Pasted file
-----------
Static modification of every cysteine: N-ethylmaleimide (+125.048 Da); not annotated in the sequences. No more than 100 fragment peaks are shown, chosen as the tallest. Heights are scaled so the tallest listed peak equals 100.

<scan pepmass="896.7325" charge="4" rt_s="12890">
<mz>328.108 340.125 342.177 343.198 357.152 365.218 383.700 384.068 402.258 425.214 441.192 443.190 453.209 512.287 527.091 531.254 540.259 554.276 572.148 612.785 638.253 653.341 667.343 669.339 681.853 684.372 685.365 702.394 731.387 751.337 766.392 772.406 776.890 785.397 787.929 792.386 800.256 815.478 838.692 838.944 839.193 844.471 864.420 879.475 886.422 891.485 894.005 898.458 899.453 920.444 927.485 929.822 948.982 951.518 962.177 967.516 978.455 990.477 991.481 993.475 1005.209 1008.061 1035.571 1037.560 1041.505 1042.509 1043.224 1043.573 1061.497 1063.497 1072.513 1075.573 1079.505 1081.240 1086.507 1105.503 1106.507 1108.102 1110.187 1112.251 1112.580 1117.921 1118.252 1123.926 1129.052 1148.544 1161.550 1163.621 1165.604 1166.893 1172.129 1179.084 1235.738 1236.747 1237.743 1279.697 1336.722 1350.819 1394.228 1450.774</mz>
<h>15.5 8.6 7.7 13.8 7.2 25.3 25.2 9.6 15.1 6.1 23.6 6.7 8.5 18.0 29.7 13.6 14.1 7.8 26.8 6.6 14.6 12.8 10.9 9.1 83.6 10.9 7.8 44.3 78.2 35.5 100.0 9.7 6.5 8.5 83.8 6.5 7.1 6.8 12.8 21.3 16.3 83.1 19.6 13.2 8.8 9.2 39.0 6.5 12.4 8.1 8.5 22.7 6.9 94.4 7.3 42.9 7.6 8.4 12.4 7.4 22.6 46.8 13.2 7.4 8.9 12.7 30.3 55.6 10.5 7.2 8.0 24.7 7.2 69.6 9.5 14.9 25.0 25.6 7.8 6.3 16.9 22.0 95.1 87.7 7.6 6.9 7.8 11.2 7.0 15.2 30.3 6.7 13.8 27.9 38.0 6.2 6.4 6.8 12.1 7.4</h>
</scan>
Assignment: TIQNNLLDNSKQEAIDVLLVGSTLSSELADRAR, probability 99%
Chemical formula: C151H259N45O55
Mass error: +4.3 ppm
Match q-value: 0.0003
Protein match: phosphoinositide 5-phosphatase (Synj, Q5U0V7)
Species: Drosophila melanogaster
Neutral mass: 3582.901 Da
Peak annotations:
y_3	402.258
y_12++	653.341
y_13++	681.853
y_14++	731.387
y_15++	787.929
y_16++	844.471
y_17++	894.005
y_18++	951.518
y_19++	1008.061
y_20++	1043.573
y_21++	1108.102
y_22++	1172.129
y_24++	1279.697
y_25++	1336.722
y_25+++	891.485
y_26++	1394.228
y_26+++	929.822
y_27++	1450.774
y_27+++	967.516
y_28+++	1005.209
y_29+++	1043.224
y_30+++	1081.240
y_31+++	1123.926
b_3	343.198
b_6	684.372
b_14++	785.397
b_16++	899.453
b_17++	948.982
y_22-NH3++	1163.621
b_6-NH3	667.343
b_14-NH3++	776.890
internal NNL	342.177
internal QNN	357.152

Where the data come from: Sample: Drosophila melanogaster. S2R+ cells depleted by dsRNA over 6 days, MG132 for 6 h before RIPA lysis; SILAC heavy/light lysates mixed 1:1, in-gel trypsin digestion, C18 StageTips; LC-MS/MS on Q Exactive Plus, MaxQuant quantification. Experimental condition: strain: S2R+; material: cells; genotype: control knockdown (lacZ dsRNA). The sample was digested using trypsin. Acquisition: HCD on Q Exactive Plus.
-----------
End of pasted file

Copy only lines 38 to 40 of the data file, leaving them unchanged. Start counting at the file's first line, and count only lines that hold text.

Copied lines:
b_6	684.372
b_14++	785.397
b_16++	899.453